Race Pop 2010[13] Pop 2020[14] % 2010 % 2020
White (NH) 2,703 2,474 70.81% 62.60%
Black or African American (NH) 546 544 14.30% 13.77%
Native American or Alaska Native (NH) 9 10 0.24% 0.25%
Asian (NH) 19 21 0.50% 0.53%
Pacific Islander or Native Hawaiian (NH) 1 7 0.03% 0.18%
Some other race (NH) 4 8 0.10% 0.20%
Two or more races/Multiracial (NH) 47 132 1.23% 3.34%
Hispanic or Latino (any race) 488 756 12.78% 19.13%
Total 3,817 3,952

As of the 2020 United States census, there were 3,952 people, 1,417 households, and 1,020 families residing in the city.[15]

As of the 2010 United States census, there were 3,817 people, 1,547 households, and 1,009 families residing in the city.[16]

2000 census[edit]

As of the census[4] of 2000, there were 3,230 people, 1,328 households, and 925 families residing in the city. The population density was 1,053.3 inhabitants per square mile (406.7/km2). There were 1,611 housing units at an average density of 525.3 per square mile (202.8/km2). The racial makeup of the city was 76.5% White, 20.0% African American, 0.2% Native American, 0.3% Asian, 1.7% other races, and 1.3% from two or more races. Hispanic or Latino of any race were 4.4% of the population.

In 2000, there were 1,328 households, out of which 25.0% had children under the age of 18 living with them, 50.0% were married couples living together, 15.6% had a female householder with no husband present, and 30.3% were non-families. 25.5% of all households were made up of individuals, and 14.4% had someone living alone who was 65 years of age or older. The average household size was 2.43 and the average family size was 2.87.

In 2000, in the city, the population was spread out, with 23.3% under the age of 18, 7.6% from 18 to 24, 22.3% from 25 to 44, 21.1% from 45 to 64, and 25.7% who were 65 years of age or older. The median age was 42 years. For every 100 females, there were 92.1 males. For every 100 females age 18 and over, there were 88.9 males.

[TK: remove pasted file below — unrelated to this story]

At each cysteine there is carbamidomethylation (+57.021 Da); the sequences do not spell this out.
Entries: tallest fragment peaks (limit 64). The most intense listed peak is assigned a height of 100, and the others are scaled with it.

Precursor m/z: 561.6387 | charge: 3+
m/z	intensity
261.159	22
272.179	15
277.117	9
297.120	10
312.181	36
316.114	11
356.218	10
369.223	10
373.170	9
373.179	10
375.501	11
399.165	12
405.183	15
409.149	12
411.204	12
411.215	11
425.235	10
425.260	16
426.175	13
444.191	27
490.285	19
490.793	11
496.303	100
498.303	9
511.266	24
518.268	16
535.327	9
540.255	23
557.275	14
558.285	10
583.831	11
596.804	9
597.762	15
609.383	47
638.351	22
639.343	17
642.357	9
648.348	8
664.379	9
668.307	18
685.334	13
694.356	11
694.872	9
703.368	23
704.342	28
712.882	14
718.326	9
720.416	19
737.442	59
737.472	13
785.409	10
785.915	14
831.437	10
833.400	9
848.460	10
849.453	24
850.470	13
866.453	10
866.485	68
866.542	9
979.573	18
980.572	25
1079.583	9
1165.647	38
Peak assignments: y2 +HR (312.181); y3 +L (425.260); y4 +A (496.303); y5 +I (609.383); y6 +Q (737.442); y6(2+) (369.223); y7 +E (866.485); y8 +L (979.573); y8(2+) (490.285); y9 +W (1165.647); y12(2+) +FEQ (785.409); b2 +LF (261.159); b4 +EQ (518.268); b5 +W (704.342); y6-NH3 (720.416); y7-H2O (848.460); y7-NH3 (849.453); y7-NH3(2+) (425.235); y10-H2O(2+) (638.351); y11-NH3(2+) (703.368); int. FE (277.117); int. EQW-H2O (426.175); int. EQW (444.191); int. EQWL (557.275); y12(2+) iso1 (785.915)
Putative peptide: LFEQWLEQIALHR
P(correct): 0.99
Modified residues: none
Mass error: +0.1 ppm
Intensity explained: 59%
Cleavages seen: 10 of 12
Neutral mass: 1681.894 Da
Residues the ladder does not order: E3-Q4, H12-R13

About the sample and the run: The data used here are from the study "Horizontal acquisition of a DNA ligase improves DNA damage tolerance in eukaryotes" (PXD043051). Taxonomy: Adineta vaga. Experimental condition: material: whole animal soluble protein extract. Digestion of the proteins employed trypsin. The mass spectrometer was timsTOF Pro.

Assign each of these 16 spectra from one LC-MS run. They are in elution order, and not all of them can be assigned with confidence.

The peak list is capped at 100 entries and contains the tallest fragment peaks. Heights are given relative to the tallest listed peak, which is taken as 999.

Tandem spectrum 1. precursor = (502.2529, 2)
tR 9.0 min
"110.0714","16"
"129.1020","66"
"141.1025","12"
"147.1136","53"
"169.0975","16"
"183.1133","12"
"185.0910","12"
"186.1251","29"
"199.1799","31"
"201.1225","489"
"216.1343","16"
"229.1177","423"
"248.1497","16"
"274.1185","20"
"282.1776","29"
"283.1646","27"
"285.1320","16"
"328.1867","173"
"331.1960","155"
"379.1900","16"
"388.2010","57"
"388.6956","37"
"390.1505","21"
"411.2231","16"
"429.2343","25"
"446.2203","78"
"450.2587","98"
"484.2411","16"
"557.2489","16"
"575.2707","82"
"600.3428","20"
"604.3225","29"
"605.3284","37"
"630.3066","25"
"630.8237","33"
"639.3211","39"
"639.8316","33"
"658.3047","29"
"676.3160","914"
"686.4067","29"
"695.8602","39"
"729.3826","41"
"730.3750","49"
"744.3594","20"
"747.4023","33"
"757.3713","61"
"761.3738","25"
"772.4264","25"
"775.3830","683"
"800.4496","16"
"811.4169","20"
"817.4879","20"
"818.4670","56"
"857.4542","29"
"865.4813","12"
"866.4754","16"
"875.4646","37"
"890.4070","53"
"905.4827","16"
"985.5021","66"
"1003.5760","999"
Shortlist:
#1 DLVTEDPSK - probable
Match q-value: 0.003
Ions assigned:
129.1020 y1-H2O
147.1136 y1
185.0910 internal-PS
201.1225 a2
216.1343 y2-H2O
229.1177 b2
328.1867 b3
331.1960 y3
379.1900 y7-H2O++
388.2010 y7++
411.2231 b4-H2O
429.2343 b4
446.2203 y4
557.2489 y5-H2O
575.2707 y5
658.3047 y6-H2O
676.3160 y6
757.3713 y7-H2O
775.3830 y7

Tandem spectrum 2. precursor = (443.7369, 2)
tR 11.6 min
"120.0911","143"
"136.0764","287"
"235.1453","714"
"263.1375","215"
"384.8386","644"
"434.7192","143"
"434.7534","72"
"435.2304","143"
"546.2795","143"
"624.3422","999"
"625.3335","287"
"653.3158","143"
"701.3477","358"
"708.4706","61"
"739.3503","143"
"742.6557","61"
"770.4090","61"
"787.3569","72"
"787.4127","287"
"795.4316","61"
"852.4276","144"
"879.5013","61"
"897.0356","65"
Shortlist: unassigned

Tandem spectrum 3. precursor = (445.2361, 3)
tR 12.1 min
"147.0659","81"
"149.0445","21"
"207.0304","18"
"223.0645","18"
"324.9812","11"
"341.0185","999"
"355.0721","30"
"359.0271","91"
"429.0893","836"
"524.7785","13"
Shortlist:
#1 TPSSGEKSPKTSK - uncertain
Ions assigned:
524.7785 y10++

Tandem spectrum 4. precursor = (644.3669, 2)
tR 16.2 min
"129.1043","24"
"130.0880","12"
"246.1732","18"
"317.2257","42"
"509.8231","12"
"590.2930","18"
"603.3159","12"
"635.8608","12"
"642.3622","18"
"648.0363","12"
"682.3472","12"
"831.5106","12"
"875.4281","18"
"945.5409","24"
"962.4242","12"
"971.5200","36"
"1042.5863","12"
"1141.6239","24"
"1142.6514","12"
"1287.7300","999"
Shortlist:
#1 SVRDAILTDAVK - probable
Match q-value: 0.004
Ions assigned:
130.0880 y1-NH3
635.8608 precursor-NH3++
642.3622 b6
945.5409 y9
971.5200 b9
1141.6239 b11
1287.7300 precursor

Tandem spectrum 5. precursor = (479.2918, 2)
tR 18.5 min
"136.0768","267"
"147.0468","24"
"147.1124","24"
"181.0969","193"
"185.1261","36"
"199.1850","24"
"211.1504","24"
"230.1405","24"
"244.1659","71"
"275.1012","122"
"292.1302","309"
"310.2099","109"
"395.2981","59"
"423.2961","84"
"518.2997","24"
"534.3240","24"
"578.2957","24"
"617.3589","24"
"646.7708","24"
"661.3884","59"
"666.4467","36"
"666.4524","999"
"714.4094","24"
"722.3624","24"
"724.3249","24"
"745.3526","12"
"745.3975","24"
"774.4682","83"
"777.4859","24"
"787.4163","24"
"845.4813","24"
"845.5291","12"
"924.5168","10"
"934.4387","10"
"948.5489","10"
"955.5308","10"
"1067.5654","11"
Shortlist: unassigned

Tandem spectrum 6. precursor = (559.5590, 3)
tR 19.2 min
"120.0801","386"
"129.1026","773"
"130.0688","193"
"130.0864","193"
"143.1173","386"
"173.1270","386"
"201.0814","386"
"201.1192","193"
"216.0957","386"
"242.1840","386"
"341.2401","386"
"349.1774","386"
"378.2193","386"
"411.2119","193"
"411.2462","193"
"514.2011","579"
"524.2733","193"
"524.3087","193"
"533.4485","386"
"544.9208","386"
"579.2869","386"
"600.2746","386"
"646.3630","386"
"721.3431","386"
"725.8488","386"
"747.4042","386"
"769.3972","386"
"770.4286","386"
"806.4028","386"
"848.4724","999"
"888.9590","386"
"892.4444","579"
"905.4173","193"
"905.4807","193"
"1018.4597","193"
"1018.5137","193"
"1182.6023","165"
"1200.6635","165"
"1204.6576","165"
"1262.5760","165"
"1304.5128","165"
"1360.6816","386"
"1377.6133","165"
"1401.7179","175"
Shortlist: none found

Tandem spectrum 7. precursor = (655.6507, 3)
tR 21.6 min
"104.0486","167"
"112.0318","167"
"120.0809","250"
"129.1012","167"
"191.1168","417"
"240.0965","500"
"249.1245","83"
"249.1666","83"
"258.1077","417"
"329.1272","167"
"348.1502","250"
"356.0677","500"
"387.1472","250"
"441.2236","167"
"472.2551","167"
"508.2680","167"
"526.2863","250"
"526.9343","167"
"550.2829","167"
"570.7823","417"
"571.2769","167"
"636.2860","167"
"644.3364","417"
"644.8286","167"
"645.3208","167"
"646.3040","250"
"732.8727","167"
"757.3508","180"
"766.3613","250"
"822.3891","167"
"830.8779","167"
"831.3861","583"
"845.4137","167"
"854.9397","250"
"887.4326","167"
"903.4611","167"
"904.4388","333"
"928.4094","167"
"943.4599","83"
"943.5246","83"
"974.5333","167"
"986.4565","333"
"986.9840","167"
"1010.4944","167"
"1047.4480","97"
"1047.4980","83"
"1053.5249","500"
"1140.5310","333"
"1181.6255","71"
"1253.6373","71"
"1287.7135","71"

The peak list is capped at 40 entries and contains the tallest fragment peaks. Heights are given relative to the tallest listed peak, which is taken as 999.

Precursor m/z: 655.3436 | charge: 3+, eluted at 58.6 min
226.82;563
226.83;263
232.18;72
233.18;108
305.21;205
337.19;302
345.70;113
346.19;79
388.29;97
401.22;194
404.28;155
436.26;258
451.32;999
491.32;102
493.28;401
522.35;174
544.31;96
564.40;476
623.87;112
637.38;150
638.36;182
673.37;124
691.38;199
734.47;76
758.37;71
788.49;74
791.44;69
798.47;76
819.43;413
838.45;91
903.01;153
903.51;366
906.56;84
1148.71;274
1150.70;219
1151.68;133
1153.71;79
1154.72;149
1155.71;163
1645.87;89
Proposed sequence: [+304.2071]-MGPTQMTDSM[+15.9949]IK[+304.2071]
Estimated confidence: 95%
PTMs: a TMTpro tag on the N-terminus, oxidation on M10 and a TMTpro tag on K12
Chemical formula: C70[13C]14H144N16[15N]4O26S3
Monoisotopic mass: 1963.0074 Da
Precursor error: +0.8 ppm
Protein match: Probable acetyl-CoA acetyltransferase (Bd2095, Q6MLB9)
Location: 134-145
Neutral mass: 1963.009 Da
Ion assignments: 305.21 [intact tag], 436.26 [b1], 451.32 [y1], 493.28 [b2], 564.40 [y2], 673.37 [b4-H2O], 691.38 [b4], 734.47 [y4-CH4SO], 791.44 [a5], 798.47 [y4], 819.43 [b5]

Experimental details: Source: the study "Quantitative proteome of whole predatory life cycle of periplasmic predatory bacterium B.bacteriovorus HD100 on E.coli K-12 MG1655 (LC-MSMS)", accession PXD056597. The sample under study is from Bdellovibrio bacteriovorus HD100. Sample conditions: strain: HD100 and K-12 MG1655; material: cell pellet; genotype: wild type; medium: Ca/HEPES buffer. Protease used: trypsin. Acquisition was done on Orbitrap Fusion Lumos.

In 2000, the median income for a household in the city was $28,247, and the median income for a family was $28,860. Males had a median income of $29,417 versus $20,965 for females. The per capita income for the city was $14,828. About 14.7% of families and 16.6% of the population were below the poverty line, including 32.2% of those under age 18 and 9.4% of those age 65 or over.


The economy of Mulberry is dominated by phosphate mining. The Bone Valley is the world's most productive phosphate rock mining area. According to the Chamber of Commerce, Mulberry is the "Official Phosphate Capitol of the World."[17] The Mosaic Company operates the Nichols mine approximately two miles east of town. Mulberry is the home of Badcock Home Furniture, whose first store was opened in Mulberry in 1904 and which now extends to 382 stores throughout the southeast United States.[17]

Arts and humanities[edit]

Mulberry Cultural Center

The Mulberry Cultural Center opened in the fall of 2015, and featured over 25 different art and humanities exhibits.[18] It also hosts a variety of culturally enriching programs for all ages.

In 2018, the Mulberry Murals Initiative was founded to bring art to people of all backgrounds. These public art displays throughout the city have been commissioned by the City of Mulberry.[19]


  • State Road 37, which leads north toward Lakeland and south toward Bradley Junction Two rail lines intersect in the middle of the highway about a half mile south of the intersection of SR 37 and SR 60
  • State Road 60, leading west toward Brandon and east toward Bartow and Lake Wales.
  • Mulberry was served by two railroads. The line running east and west belonged to the Seaboard Airline Railroad while the north-south railroad belonged to the Atlantic Coast Line Railroad. There is a combined yard that belonged to both railroads to the west and north of Mulberry proper and this is where the railroad interchanged traffic rather than at interchanges at the crossing of the two lines south of the downtown area.[20] The crossing of the two railroads is very unusual as it takes place in the middle of a 4-lane divided highway crossing of traffic on State Road 37 at SW 2nd Street. Both of these railroad lines merged into the Seaboard Coastline in 1967 and in turn were folded into the CSX Railroad in 1986. Considerable traffic was and still is generated by the Bone Valley phosphate industry